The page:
Opposition leader Tony Abbott and his Treasurer Joe Hockey proposed their alternative to the flood levy yesterday: $2.065 billion in cuts from the budget. The cuts give the Coalition something to hold to with parliamentary debate about the flood levy beginning tomorrow.
Of course these cuts are only theoretical, but it has already caused infighting amongst the Liberals. Shadow Foreign Affairs Minister Julie Bishop fought to keep nearly $400 million in aid for Africa, after Abbott suggested it should go. Other programs cut would include GP super-clinics, the ‘Building the Education Revolution’ school infrastructure program, a program building schools in Indonesia, water buybacks and car industry assistance.
So far reactions to Abbott’s proposed cuts have been mostly negative. “Tony Abbott’s $2 billion alternative to the government’s flood levy has fallen flat among crossbench MPs and been labelled ‘morally bankrupt’ by aid sector experts,” reported Laura Wilson and Sarah Elks in The Australian.
The cuts have caused “needless damage” amongst the Liberals, says Phillip Coorey in the Sydney Morning Herald: “The Coalition at the moment is a bit like Second Life, a virtual world in which people live and play through their avatars.”
It’s a risky move to start cutting budgets, argues Michelle Grattan in The Age: “It’s one thing to assert that there’s fat to be found, but quite another to suggest specific programs that should be slashed… in specifying cuts, Abbott has put lead in his saddle bag.”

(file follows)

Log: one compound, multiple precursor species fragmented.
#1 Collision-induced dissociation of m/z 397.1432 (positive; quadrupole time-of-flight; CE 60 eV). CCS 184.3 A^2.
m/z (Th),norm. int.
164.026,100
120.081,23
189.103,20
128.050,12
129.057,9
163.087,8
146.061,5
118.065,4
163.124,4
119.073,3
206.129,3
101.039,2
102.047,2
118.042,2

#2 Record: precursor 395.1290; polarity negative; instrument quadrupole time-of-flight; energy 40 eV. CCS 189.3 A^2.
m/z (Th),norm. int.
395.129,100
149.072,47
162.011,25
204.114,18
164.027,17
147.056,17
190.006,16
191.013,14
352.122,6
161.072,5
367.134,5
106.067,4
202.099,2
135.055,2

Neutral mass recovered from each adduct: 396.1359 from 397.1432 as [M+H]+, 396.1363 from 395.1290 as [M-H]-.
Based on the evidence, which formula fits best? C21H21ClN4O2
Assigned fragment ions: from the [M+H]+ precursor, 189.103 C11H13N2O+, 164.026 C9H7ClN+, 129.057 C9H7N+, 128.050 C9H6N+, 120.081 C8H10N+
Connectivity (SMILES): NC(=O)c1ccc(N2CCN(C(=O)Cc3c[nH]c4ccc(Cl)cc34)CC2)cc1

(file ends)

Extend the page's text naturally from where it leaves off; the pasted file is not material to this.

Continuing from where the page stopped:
Abbott’s setting himself up for trouble by not agreeing to the once-off levy. “So, with the government under considerable pressure to deliver, he has committed the cardinal political error of turning the focus on to himself,” argued The Australian editorial.
Not all disagreed with the cuts, just the ones he chose to do. As Greg Sheridan writes in The Australian:
“Tony Abbott made one brave decision and two bad mistakes in his announcements on foreign aid yesterday. The brave, and good, decision was to take the axe to Australia’s wildly ballooning aid budget… Abbott also made two big mistakes. Cutting the schools program to Indonesia is cutting the best part of our aid program… Abbott’s other mistake was to recommit to the Millennium aid goal for 2015.”
After being described as “wooden” by Abbott just days earlier in her dealings with Queensland floods, PM Julia Gillard became emotional in parliament when speaking about the victims of the floods and their bravery. Tony Wright eloquently wrote in The Age on Gillard’s rare show of tears: “It was as unexpected as a red gum, impervious to all that could be thrown at it, suddenly toppling days after the storm.”
Abbott became embroiled in another emotional saga, after footage was shown of Abbott discussing the death of a young soldier in Afghanistan last year, with Abbott saying: “It’s pretty obvious that, well, sometimes shit happens, doesn’t it?” After Abbott was shown the footage by Seven News journalist Mark, he was silent and visibly shaking with anger for nearly 20 seconds.
It would have been fair if Abbott had used his boxing skills from university days againt Riley, says Richard Farmer on Crikey’s The Stump, since “this was malicious journalism of an atrocious kind”.